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Liz and Justina's story A Life Re-written

Liz and Justina's story

Everything changed after mum's stroke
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As part of Headway's ABI Week 2024 A Life Re-Written campaign, Liz and Justina share their experience of how life changed after Liz suffered a stroke at the age of 37.

However, in the years that followed, with the help of her loved ones, Liz found a new path in life. Now she and her daughter Justina Omotayo are sharing their story as part of Headway’s Action for Brain Injury Week, which runs May 20-26.

Now 56, Liz said:

I used to be a very good fitness person; I was passionate about it. I used to run over 20 miles three times a week. But on December 12, 2004, my life was rewritten because I had a stroke.

Despite her high level of fitness, there were many times when Liz wasn’t expected to survive the stroke and she is now a wheelchair user.

This year’s campaign A Life Re-Written, explores how brain injury can affect anyone at any time, focussing on how it throws plans into disarray and can even alter people’s sense of identity. The campaign is fronted by BBC The Traitors star Andrew Jenkins, who sustained a brain injury following a car crash. Andrew interviewed Liz and Justina from Croydon, for a series of videos as part of the campaign.

 “My mum was rushed to hospital, and they discovered that she had a bleed in the brain, an aneurysm, and it had burst. We were told to prepare for the worst.”

Liz underwent 10 hours of emergency surgery overnight as her family anxiously awaited any news.

When Justina visited Liz in the morning, she entered a room full of beeping machines. “I remember thinking, “Oh my goodness, this is the end,” said Justina.

“I’m already from a single-parent household, I only have one parent, and now the parent that I have is vanishing before my eyes. I was quite certain that it was just a matter of time before my mum went. There were many moments when we were called to say goodbye because the pressure in Mum's brain had gone too high.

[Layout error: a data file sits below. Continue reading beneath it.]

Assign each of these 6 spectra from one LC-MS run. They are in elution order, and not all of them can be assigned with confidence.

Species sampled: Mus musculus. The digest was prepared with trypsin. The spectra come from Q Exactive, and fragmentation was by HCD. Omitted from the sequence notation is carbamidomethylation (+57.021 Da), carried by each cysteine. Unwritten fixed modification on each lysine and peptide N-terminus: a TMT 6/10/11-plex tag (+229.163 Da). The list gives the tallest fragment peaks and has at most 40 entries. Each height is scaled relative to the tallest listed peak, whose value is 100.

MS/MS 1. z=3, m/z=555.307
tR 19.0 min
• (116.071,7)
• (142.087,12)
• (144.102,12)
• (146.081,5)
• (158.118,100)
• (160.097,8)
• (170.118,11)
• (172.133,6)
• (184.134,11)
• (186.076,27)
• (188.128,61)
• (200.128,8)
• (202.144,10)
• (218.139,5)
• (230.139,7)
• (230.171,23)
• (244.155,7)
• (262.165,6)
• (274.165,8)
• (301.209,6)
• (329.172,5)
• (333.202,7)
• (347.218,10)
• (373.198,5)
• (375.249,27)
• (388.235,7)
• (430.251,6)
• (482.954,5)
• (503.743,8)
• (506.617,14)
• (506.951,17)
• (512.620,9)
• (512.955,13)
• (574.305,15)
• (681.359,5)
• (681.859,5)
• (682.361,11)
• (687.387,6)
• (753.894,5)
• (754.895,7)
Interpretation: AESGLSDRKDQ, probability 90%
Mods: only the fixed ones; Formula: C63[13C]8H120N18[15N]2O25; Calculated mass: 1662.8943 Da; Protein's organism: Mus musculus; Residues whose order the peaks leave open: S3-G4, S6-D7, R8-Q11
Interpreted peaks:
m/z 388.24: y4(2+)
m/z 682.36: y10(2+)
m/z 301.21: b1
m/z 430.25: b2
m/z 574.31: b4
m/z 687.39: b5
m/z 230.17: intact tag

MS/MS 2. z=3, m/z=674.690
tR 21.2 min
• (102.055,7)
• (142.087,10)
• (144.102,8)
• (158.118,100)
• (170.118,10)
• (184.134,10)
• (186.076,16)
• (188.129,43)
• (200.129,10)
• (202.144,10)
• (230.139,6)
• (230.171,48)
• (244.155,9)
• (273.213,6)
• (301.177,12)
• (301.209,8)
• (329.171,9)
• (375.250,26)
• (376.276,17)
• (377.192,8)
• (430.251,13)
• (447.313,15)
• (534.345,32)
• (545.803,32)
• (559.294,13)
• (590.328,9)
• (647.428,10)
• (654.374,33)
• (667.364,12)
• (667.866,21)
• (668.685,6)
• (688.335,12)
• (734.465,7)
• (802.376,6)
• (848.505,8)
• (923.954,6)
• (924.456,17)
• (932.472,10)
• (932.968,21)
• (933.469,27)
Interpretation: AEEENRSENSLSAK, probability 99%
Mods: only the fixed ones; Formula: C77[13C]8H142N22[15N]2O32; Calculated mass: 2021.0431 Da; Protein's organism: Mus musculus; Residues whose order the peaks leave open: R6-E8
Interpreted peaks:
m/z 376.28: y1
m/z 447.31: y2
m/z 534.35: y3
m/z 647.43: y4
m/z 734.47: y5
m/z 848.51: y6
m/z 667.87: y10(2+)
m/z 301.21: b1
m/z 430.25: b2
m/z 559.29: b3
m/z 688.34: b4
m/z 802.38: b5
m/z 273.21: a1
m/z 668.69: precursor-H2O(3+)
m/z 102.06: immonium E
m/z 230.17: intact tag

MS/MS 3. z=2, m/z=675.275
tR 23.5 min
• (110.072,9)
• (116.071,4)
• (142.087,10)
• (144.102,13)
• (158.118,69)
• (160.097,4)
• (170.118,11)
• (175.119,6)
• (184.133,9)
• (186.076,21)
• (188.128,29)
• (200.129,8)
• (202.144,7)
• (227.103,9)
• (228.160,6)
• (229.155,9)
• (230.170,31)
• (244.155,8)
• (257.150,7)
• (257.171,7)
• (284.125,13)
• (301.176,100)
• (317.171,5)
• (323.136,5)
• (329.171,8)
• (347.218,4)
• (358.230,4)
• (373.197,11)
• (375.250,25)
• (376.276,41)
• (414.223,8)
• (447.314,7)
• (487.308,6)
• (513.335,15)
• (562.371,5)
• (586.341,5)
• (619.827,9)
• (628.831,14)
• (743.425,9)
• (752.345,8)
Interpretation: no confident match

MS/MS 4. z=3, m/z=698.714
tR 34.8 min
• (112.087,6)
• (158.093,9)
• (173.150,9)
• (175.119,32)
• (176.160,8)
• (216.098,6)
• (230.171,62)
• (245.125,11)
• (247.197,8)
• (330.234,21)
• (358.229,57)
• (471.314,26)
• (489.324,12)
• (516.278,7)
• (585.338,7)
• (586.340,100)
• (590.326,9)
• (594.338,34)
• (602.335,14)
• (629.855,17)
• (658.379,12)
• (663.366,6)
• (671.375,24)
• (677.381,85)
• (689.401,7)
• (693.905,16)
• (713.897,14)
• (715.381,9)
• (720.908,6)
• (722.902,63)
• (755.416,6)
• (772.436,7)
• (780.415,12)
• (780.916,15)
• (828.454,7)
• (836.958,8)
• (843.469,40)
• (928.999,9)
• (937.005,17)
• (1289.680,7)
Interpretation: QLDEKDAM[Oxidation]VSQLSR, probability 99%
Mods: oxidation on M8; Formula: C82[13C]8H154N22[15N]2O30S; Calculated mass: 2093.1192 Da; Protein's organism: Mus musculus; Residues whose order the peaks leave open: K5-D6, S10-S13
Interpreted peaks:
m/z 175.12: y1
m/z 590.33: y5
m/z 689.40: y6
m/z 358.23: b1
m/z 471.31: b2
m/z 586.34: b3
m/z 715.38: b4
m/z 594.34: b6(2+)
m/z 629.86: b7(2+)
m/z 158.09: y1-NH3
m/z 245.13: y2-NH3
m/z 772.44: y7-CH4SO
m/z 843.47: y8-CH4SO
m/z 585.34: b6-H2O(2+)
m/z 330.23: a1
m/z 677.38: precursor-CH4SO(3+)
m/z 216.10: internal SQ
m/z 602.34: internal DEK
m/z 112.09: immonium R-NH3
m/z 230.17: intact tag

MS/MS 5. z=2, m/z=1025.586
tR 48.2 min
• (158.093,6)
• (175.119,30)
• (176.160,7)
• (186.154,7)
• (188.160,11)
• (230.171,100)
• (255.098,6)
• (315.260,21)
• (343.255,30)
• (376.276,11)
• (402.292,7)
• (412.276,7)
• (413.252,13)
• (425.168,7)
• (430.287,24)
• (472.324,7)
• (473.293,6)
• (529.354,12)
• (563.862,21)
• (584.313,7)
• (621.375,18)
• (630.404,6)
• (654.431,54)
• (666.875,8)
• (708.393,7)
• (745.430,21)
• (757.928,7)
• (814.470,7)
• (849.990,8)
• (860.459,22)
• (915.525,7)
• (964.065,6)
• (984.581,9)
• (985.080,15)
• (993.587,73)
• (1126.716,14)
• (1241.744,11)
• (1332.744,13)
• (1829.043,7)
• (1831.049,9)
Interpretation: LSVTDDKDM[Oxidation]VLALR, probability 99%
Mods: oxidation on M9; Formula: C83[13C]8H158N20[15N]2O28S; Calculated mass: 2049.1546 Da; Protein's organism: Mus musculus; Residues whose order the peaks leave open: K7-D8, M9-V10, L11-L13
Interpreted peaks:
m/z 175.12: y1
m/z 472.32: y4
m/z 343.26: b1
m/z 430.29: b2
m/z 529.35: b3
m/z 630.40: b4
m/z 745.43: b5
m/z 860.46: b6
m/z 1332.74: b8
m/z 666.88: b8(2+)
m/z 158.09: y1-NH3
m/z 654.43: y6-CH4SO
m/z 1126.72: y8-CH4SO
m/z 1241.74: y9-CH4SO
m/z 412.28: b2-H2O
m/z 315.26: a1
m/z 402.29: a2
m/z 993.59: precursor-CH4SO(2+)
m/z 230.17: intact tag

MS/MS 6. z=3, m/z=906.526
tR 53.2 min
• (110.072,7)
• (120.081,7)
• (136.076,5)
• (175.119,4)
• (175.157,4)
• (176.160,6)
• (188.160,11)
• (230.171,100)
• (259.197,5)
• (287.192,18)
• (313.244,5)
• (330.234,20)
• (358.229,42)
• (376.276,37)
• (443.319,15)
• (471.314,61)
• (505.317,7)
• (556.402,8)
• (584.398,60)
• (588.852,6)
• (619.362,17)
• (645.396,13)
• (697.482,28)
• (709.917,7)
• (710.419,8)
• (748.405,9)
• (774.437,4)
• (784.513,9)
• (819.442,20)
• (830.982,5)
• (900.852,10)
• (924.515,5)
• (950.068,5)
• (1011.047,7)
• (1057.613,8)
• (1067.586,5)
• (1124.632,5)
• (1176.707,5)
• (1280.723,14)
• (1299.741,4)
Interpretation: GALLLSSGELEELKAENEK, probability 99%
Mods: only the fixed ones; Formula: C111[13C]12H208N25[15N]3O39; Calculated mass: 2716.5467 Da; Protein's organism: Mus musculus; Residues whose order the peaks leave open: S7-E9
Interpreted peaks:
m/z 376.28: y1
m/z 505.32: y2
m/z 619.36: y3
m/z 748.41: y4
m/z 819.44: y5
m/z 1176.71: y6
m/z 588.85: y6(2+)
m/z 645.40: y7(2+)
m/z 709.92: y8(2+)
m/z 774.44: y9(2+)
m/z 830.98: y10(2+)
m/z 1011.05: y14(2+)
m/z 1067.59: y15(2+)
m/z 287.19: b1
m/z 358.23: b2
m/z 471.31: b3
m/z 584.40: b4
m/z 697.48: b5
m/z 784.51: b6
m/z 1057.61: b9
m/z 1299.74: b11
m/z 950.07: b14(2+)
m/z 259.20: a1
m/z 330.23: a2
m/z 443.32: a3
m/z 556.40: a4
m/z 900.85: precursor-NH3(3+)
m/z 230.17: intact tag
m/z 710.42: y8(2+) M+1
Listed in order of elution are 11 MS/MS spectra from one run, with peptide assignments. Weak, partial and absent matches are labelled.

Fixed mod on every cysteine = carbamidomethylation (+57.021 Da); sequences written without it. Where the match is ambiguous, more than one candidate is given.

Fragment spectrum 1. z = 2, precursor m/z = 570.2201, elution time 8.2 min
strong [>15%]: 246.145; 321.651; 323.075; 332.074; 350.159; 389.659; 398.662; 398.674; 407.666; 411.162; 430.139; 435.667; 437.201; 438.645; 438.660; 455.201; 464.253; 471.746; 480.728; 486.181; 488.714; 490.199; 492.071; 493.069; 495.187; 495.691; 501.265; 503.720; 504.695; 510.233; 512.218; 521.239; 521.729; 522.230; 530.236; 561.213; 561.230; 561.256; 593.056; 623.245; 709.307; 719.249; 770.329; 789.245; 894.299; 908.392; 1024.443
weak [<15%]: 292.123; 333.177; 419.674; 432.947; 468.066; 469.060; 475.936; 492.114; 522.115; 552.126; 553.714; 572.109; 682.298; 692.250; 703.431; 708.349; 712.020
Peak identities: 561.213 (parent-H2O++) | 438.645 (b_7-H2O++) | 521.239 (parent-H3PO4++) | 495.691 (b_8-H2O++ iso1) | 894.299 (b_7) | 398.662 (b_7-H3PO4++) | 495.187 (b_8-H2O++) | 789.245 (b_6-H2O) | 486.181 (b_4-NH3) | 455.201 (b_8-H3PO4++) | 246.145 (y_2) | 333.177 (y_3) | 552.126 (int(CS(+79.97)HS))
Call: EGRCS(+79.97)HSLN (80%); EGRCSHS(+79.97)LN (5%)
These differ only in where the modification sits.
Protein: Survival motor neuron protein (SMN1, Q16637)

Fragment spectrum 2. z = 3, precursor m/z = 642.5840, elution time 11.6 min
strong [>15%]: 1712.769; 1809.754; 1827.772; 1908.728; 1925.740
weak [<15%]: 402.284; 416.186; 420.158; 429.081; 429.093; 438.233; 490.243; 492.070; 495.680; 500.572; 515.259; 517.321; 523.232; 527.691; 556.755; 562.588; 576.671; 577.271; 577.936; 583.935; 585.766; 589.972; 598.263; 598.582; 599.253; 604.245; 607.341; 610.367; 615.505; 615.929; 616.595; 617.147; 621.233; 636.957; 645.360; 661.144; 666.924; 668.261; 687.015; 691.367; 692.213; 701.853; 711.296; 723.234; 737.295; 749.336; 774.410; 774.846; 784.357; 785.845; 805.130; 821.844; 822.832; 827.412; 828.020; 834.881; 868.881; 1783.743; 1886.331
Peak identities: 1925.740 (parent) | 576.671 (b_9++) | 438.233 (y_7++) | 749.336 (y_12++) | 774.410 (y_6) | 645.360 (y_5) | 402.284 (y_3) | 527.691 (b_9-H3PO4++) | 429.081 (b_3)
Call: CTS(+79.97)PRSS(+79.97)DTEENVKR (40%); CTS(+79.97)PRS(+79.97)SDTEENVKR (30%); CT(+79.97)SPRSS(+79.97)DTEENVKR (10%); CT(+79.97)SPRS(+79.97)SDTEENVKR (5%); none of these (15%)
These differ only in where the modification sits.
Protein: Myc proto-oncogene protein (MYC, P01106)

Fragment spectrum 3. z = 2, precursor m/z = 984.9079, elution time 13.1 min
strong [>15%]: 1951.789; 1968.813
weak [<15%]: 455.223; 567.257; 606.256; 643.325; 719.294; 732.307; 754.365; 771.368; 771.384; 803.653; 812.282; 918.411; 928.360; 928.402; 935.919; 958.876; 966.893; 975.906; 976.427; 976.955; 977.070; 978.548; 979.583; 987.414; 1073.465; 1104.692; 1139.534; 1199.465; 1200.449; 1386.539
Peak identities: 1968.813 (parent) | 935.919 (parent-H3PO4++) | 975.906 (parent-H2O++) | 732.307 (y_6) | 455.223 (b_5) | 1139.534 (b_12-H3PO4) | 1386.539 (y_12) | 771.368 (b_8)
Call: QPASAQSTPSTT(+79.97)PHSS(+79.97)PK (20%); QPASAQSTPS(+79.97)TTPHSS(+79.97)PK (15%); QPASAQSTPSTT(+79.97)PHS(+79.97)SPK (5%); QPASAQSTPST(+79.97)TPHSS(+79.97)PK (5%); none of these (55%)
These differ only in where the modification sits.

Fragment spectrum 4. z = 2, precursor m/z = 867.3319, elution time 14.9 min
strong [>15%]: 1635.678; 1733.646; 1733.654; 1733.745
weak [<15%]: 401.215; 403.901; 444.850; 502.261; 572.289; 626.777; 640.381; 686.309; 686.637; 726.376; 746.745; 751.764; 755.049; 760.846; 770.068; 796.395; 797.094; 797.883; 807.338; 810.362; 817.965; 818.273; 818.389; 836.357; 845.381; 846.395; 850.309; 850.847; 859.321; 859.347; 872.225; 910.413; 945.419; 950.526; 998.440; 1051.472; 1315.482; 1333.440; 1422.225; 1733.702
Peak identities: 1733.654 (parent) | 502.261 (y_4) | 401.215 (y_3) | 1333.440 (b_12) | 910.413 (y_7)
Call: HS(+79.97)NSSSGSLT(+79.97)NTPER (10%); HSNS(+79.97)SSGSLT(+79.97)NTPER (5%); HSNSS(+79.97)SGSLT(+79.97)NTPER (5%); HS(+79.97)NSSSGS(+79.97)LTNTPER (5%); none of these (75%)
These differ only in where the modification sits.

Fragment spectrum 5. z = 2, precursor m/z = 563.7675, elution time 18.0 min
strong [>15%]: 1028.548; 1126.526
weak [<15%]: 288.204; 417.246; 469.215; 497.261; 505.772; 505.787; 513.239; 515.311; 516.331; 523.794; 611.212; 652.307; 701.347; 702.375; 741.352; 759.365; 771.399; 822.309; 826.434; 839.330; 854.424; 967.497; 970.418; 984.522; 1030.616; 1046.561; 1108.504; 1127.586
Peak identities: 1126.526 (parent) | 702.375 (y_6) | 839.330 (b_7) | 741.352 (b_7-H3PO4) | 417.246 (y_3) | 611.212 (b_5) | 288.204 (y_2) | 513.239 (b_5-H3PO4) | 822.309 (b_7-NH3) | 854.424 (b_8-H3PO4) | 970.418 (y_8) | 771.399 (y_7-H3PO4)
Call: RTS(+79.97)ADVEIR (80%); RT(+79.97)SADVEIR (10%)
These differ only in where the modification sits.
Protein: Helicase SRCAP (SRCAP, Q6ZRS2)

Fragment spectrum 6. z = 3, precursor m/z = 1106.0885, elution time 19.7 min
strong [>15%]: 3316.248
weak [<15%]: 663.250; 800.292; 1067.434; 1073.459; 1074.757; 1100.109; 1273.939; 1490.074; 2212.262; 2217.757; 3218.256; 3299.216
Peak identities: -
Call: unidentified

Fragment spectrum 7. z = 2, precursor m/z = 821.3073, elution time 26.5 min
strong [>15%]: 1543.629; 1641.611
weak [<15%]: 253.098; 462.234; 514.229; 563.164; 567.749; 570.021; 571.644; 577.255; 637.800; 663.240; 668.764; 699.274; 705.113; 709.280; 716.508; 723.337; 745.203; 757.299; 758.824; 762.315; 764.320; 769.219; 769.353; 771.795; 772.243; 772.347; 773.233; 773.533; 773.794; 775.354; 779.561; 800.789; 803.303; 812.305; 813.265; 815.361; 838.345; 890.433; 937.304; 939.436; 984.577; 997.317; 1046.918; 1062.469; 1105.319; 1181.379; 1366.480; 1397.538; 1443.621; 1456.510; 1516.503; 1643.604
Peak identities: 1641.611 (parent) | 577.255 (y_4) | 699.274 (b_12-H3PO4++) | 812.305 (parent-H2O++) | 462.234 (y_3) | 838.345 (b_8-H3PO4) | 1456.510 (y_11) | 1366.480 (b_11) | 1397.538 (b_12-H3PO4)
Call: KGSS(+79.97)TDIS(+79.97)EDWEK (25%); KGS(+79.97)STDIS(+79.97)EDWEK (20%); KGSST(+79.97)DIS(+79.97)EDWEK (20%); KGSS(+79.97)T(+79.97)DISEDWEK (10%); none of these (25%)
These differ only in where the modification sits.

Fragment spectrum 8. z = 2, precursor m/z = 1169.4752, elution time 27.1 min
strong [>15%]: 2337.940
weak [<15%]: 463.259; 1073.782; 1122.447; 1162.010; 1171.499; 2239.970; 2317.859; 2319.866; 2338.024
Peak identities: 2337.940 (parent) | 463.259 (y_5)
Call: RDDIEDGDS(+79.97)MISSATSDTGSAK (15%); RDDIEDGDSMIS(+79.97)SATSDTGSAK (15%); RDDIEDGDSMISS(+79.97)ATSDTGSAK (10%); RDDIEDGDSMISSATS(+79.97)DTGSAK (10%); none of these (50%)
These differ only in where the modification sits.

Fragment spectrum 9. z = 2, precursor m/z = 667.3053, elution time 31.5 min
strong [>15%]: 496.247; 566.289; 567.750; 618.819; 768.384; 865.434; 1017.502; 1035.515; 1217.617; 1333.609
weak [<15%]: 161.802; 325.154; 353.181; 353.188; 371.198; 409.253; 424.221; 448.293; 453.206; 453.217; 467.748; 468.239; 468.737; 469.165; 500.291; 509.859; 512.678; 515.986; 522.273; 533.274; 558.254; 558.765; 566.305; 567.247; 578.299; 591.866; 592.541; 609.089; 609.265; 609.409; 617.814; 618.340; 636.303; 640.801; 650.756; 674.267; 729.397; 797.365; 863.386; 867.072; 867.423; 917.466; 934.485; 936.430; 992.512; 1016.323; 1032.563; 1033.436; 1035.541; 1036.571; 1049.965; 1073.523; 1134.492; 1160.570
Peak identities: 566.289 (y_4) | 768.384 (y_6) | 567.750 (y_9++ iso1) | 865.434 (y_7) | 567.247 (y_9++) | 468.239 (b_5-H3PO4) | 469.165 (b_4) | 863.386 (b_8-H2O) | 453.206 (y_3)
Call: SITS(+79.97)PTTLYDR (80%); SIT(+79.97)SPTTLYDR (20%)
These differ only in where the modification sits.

One thing we would say about Mum is she was a real fighter. I think the biggest moment for me was when she was able to put her thumb up if she wanted to say something or blink her eyes. Those forms of communication – just to realise she was present; she was there, and she could hear us - were key moments. Those were major milestones.”

Once it was clear Liz was going to survive her ordeal, Justina said she wondered what her mum’s quality of life would look like. But being the fighter that she is, Liz has learned to embrace life post-brain injury and always aims to stay positive.

“I believe that God instils in me that fight, the ability to persevere, to be strong, to be happy,” said Liz. “I always tell people I’m quite a happy character. You have to be happy, that’s what I believe. I want to live life.”

It was suggested to the pair that Liz join her local Headway as a way to meet people, build relationships, and to do things in the community.

“My mum’s full of energy she wants to get out into the community,” said Justina. “While this is a different version of Mum there are parts of her life and her personality that she enjoyed that we’re still able to do. Traveling was one. My mum loves a good dance, she was a raver, it’s safe to say. We’ve done Notting Hill Carnival over several years.”

In 2022, Justina and Liz with the help of Liz’s carer Lorna published a book, ‘Unplanned Paths: A Stroke of Life’. The book shows that, despite obstacles, Justina and Liz have made their own way in the world, celebrating diversity and opportunity at every turn, and showing that a disability is not a limit to leading a fulfilling life. The proceeds go to Headway.

“Many people had encouraged my mum to document her life and said it would make for an interesting read,” said Justina. “Life wasn’t rosy before her stroke, and I think Mum’s been able to document more sensitive issues and things that are often not spoken about. We want to continue to support headway with fundraising. My mum is all about community and getting more involved.

I was 17 when she had her stroke. I’ve gone on to have a fulfilling career, I can leave my mum in the support of people who support her and have an amazing life and that’s due to our strong community and included in that community is Headway.

Liz is now hoping to get a job. “I have a positive attitude about life,” she said. My key thing is while you've got life you’ve got hope and you might as well be thankful and happy about it.

Don’t let a brain injury scar you, you are more than that. Think of your whole being not just the brain injury. Make the most of your life, you’ve only got one and this is not a rehearsal. You have to make the most of the life that you’ve got. You only get one shot at life, make it have impact.”

Browse the links below to explore the campaign and the issues covered in this story.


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